On Sunday, we rested. When we're home and I say "we rested," that means we sat around and watched movies or fooled around on our laptops. In Maui, that meant we didn't have any big adventure scheduled for the day and instead settled for exploring around Kihei, visiting some of the beaches and settling for long swims and quick snorkel dives. Oh, and I might have worked a lazy nap (okay, maybe two) in there as well.
     Monday was one of my favorite days on the island. We signed on with a company called Aqua Adventures to take us snorkeling at Molokini, a mostly-sunken inactive volcano ten miles across the water from Ma'alea Harbor. I have been a snorkeler since I was 20 years old, but I've never seen snorkeling like was available on Molokini. If you are interested in seeing aquatic wild life up close and personal, I can't recommend this trip enough. There were so many fish, it was slightly surreal - like swimming inside a huge aquarium. The part of Molokini that is still above the waves is a bird sanctuary, so you can't walk on it or even touch it, but I snorkeled up to about three feet away, where the water was very shallow. The waves broke gently against the volcanic rock, swishing me and many dozens of fish to and fro with the rhythm of nature. It was an experience I will never forget.
     After Molokini, we motored over to an area called "Turtle Town." There aren't really turtle condominiums and shopping malls, instead, it's an area where species of fish referred to as cleanerfish eat the parasites that grow on turtles. The turtles come from miles around, settle in to the bottom of the ocean, amongst the coral, and let the little fish clean them up. 
     We elected to pay a premium on the trip ($50 apiece, a bargain) to snuba dive. As you might guess, "snuba" is just a new word combining "scuba" and "snorkeling." It combines the ease of snorkeling with the ability to stay underwater for long periods of time of scuba diving. The problem with scuba diving, of course, is that you need to take classes and be certified before you're allowed to dive. With snuba-diving, you have a mask like in snorkeling, but a small raft floats on the surface holding your oxygen tank. A line extends to you underwater and you breathe in, breathe out, naturally and easily. At least, it was natural and easy for Dawn and me. A woman who tried it before us freaked out completely and stayed on the surface.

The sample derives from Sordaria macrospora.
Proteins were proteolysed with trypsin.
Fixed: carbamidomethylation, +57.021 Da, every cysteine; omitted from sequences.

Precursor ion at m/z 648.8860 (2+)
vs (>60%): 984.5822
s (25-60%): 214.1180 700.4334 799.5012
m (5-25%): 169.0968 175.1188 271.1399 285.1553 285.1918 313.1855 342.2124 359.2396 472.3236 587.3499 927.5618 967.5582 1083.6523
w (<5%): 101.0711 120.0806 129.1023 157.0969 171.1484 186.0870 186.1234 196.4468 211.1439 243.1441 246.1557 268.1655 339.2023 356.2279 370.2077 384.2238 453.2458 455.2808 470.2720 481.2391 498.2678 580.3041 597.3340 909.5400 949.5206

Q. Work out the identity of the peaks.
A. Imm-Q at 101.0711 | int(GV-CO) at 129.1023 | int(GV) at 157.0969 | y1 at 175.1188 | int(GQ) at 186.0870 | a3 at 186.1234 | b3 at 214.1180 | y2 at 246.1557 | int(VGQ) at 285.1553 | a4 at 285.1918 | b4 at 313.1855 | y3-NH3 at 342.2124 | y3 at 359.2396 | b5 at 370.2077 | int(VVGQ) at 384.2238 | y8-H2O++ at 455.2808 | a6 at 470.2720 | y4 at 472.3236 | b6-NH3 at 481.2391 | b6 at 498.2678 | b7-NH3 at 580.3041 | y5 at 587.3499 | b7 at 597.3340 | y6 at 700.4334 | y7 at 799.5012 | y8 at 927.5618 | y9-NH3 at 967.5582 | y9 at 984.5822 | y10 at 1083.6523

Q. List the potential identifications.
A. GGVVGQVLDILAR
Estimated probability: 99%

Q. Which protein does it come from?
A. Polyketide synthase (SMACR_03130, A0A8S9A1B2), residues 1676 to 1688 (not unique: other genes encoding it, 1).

We stayed underwater, swimming through fish, turtles, eels and octopus for 30 minutes without having to surface. Those might have been the quickest 30 minutes of my life. When our guide pointed us to the surface, indicating our dive was over, I thought she must be kidding. It felt like we'd been in the water five minutes. All in all, the Molokini/Turtle Town adventure was an absolute highlight of our trip. I recommend it to anyone, especially through Aqua Adventures - the captain and crew were excellent.
     Our next day was completely dedicated to the Road to Hana, as close as a zen experience (it's the journey, not the destination) in all of Maui. I have a lot to say about the Road to Hana, so I'll give it a blog of its own sometime later this week. 
 


Comments

janet
10/20/2013 3:24pm

We loved Hawaii too. First time we went was ten years ago and we went to Oahu and maui. The last time we went was in Jan. 12 and we just went to Oahu and loved it even more. We also love the snorkeling in Hawaii. In Feb we are going to Costa Rica. Cant wait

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Tim
10/20/2013 5:04pm

I'm glad you had a good time. You forgot to mention your dinner at Mama's, which I saw as a Facebook post. As I read through your post, I was able to relive what you had done, because Sarah and I have done most of them as well. I've never snuba'd. As I have said before, Maui is my favorite place in the world.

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    Shawn Inmon

    I am a writer, Realtor, KISS imitator and sales trainer. But, more than these, I am a husband, father, grandfather and caretaker of two chocolate Labs.